Sunday, July 27, 2008

Dragonfly Walks at Grimes Pond, July 20

Hey you gu-uys!

If you missed the dragonfly walks at Teal Slough and Grimes Pond last Sunday (July 20th), you missed a whole lot of fun! The leaders were none other than Steve Gordon and Cary Kerst. I mean to tell you, you just can’t beat that! These fellows wrote the book on Dragonflies.

Yep, the book!

There was a 2-hour walk for kids in the morning, and another one for grown-ups in the afternoon. We were each given a net and told to go on down to the pond and catch some bugs. It doesn't get any better than that!

Tim and I played grown-up for the day and attended the afternoon walk:

But we hear that the kids netted way more dragonflies and than we did. AND that fewer kids fell down in the mud! It's slippery out there! Three of us big folks went...
...ker-splat, including one of our fearless leaders.

Some decided that muddy toes were better at keeping them
than shoes, and ditched their footwear for the day.

Over a dozen different species were netted in all!

One cool thing I learned is that, unlike butterflies, dragonflies are sturdy enough that you can pick them up without hurting them:

Here's a Black Saddlebags dragonfly. You can see how it got its name.

And this is orangy-red one is the
Cardinal Meadow-

So, as you see, you can hold them. IF you can net them! Grown-ups, I recommend bringing a kid along!

Mostly, when we released them, they just flew right off to go about their dragonfly business. But one amazing woman had magic hands – they just didn't want to leave her.

Here's a

Twelve-Spotted Skimmer

that stayed....

...and stayed!

This pretty blue-and-green Western Pondhawk was my favorite:

Guess whose hand it's on!

Cary scooped up a bucket of pond water. You never know what you'll find when you do that...
The stick-like fellow at the far left of the bucket is a damselfly nymph. After they hatch, they live underwater for anywhere from 1 to 3 years before they emerge and become creatures of the air!

The whopper of a critter that you see in the bucket is a water scorpion. For amazing facts about water scorpions (did you know they can fly?), check out Cary’s blog entry for April 26, 2008.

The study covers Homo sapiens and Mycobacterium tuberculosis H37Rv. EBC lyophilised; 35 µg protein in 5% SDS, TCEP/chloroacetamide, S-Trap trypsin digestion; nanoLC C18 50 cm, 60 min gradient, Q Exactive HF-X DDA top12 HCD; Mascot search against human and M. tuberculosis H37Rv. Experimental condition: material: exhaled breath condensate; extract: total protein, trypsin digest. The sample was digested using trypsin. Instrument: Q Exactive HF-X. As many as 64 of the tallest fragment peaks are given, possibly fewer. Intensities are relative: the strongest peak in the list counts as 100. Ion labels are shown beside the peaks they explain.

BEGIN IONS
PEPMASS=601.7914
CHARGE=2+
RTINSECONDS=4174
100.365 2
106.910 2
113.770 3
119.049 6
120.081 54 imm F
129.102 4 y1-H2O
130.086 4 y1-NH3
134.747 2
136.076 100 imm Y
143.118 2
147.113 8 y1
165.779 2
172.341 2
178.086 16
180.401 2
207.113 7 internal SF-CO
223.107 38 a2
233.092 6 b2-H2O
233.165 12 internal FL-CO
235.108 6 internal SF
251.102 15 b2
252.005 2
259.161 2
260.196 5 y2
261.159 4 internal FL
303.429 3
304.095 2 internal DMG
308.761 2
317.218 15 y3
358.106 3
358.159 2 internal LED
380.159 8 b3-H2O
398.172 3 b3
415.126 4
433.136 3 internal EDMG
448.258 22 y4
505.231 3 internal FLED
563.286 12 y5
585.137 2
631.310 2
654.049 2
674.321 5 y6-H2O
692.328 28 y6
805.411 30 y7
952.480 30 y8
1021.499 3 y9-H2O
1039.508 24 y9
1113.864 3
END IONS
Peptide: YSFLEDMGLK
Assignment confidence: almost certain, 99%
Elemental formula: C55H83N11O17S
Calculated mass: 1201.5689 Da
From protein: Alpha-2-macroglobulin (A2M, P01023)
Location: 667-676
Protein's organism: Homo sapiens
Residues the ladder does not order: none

There were masses of dragonflies and damselflies at the ponds, but they weren't the only creatures about. We also saw several chorus frogs on willow leaves at Grimes Pond...

on the banks
of the pond
at Teal Slough,
we saw
what we think
might be a
nutria house.

Keep your eyes on the West Eugene Wetlands events calendar for walks like these. Or sign up for the e-newsletter to get your own personal invitation. You won't be disappointed!

Saturday, July 26, 2008

Saturday at Willow Creek, July 26, 2008

The creek is dry above 18th street, but the dragonflies and damselflies are still around.

Lyre-tipped Spreadwing

Red-veined Meadowhawk

Twelve-spotted Skimmer

Lets not ignore the Common Wood Nymph

Wednesday, July 23, 2008

One Thing Leads to Another

Though neither of us is an Oregonian, at least not yet, Ann and I [I’m Tim—the bearded one] are West Eugene Wetlands Partnership volunteers this summer. How did we, me originally from California and Ann from Maryland, get here? Well, you know how life goes—one thing leads to another.

We just happened to be taking this summer off, me from Park Rangering and Ann from retirement, and we were traveling in the Pacific Northwest. Ann’s van, our home on the road, though big for a van was small for a home. You see we are kind of old and like a modicum of comfort. The cramped conditions led us to shop online for a used small travel trailer.

In June while in Washington we found a little trailer we liked online and it just happened to be in Oregon—Eugene of course. Who else happened to be in Eugene? Our friends Holly and Matt and Avery.

Holly, a green-minded person, works for WREN teaching people about wetlands while Matt, equally green, coordinates Eugene's Stream Team of wetlands volunteers. Avery is a little person, closely related to Holly and Matt, who moved in with them a couple of years ago. Holly and Matt and Avery put us up while Ann and I bought the trailer. [We have named our trailer Patience, which let’s you know what the buying process was like, but I stray.]

Even before we officially bought the trailer, Holly showed Ann and me the Red House, the headquarters for the West Eugene Wetlands Partnership where Holly works. Ann and I noticed the Red House’s pleasant surroundings, what with regular breezes, mature big-leaf maples for shade, and the bike path and restored wetlands nearby.

“What a great spot this would be to park Patience for a while as Ann and I make her more livable,” I mused aloud. “Well,” Holly replied, “our site host left three days ago, so we just happen to have an opening!”

As you can see, one thing has led to another and another and now Ann and I feel a part of the Partnership family, for a couple of months anyway.
Look for us out on the bike path watching birds, picking up litter, and yakking with folks about the wetlands.
Or, drop by the Red House to see us in Patience, our little trailer house. We’d love to have you say hello.